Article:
Research hubs such as the Lerner Center, Aging Studies Institute, Center for Policy Research and Campbell Public Affairs Institute facilitate collaborations across disciplines, too, and help share the fruits of research with policymakers and the public.
In addition to the collaborative research underway, an upcoming conference will highlight Maxwell faculty work on the pandemic. As part of her Carnegie grant for the book Pandemic Politics (see sidebar below), Shana Kushner Gadarian, professor and chair of political science, is planning a conference on COVID research in spring 2023, facilitated by the Campbell Institute.
“Part of the plan is to bring people in from the outside,” she says, “but also to highlight the many colleagues here at Maxwell who have been doing work on COVID-19.” Colleen Heflin noted that the confluence of Maxwell research on the pandemic makes her own work much more rewarding. “We’re all looking at a different piece of the puzzle,” she says.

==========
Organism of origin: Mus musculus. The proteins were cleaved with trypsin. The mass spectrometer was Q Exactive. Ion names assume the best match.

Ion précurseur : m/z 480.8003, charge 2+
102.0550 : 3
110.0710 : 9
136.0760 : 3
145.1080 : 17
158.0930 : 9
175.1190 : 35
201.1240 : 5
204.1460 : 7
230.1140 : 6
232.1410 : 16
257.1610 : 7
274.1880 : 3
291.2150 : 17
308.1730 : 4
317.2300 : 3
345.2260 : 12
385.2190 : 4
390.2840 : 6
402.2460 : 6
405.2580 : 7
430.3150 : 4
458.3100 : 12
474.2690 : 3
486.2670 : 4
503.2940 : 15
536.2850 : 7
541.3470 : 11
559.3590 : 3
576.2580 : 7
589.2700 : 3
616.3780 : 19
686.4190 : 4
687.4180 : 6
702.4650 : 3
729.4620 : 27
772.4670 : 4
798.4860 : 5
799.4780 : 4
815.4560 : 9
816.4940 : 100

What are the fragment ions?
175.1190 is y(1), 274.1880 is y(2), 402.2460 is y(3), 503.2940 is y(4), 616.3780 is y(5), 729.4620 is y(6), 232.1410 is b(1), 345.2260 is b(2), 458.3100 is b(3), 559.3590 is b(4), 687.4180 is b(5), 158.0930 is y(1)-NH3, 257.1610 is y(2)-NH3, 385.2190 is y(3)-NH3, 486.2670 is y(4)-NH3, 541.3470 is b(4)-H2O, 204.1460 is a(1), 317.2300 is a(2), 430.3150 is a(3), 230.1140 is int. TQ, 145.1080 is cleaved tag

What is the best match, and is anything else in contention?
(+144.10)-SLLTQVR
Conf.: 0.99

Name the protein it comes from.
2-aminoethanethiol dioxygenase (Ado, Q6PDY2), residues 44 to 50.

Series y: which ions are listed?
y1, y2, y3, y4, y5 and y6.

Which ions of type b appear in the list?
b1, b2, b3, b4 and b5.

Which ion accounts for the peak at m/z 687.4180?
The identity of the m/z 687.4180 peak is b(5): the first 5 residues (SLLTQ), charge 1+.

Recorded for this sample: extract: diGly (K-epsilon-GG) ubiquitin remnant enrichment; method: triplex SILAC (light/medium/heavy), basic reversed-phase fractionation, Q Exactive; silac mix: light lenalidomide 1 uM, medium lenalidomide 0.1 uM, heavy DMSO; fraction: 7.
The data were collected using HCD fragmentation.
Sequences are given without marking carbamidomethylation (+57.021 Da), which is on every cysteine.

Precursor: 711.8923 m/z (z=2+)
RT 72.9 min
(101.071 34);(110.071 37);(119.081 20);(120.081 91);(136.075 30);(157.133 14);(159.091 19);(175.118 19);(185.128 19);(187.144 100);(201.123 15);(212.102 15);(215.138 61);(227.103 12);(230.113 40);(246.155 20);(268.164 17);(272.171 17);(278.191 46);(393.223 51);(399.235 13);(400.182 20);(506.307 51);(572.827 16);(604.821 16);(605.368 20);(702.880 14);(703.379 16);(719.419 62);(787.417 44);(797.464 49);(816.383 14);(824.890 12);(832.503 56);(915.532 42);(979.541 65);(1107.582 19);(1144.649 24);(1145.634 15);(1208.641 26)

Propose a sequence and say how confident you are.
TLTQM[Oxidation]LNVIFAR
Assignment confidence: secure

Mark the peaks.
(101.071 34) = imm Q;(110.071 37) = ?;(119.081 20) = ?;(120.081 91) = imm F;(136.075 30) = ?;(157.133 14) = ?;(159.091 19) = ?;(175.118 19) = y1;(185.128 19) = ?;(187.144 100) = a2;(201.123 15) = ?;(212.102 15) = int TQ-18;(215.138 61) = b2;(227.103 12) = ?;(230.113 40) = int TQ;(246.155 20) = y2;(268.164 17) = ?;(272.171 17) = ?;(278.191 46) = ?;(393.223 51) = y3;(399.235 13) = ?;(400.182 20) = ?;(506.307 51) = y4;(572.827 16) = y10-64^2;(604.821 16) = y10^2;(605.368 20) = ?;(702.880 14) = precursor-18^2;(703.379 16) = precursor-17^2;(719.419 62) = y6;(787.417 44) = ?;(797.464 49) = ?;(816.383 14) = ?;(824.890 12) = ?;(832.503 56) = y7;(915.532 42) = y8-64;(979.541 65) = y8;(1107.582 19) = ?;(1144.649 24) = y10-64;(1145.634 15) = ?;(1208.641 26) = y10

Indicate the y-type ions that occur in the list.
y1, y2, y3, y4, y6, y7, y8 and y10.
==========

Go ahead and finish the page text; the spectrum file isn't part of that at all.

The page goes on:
“At Maxwell we do high, rigorous research, but we like to do it with application. We’re trying to change how things work on the ground. Our campus has a real strength in this area, and I think it makes us well-placed to have an impact in policy and implementation during this critical time.”
By Jeffrey Pepper Rodgers
Partisanship and the Pandemic
In March 2020, Shana Kushner Gadarian, professor and chair of political science, joined a team of scholars to survey 3,000 Americans on their attitudes and behaviors relating to the emerging issue of coronavirus.
The study revealed stark differences in respondents, but not based on any typical factors. “It wasn’t about people’s risk perception or how many COVID-19 cases were in their geographic area,” says Gadarian. “It wasn’t about age or occupation. The overriding characteristic that differentiated people was their partisan identities.”